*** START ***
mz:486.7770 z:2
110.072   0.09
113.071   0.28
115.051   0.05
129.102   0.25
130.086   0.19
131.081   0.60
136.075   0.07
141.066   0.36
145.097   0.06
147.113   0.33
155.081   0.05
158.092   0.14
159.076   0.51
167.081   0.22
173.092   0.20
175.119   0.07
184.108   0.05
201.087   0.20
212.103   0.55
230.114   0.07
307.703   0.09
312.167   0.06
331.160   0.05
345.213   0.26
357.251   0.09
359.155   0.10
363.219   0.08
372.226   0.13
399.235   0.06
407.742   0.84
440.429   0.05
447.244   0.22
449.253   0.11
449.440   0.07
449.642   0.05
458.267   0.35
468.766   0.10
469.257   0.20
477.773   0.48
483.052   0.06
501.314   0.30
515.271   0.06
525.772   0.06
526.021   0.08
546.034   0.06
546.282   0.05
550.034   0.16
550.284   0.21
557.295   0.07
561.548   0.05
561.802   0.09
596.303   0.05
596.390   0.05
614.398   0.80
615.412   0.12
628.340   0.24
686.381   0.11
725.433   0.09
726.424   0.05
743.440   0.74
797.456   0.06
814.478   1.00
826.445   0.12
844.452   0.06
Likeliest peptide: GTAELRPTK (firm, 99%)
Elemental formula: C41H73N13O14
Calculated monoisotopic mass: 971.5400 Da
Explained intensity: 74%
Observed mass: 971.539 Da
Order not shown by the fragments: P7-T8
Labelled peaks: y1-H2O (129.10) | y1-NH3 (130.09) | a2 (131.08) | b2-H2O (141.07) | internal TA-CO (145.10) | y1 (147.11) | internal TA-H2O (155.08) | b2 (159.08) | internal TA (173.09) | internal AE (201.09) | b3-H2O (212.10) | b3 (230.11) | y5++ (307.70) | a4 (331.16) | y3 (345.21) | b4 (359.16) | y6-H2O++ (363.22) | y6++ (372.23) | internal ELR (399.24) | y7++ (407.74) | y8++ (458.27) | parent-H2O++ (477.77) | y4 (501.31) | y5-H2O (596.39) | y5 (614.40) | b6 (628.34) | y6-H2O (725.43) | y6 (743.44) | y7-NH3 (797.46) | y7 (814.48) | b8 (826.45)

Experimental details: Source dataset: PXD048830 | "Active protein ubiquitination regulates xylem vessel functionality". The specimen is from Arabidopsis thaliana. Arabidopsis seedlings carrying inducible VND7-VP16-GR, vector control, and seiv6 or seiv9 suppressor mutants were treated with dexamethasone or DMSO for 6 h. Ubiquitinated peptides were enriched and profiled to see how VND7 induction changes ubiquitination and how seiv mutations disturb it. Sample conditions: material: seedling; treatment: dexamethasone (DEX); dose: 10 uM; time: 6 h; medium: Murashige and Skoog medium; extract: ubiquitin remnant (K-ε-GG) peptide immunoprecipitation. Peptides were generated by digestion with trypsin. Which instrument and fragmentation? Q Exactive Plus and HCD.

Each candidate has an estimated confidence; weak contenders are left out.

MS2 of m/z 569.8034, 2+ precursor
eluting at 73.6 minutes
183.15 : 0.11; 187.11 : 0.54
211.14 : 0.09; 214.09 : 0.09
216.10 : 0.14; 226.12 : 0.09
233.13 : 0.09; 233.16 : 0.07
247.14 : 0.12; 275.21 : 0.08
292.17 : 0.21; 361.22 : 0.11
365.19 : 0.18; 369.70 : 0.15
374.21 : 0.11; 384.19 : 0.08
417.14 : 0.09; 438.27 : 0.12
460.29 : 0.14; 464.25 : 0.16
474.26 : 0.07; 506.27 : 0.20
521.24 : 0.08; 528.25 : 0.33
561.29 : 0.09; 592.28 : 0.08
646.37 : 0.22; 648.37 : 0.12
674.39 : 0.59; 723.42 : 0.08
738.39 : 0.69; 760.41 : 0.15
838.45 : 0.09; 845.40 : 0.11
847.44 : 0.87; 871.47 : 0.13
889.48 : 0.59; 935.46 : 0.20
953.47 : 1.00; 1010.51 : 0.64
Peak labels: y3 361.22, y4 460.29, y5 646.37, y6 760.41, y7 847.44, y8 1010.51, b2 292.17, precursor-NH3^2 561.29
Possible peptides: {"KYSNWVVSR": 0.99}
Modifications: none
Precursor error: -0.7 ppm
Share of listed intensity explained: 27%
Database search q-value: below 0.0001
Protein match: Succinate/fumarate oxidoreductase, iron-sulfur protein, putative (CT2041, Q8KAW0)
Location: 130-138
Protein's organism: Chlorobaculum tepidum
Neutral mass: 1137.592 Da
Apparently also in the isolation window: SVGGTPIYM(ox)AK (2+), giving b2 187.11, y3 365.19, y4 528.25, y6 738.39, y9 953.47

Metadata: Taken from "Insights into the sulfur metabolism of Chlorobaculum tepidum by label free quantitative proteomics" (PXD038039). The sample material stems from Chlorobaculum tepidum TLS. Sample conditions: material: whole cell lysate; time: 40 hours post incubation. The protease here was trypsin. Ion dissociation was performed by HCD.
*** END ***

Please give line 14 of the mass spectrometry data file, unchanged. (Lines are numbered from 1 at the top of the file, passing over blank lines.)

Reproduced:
159.076   0.51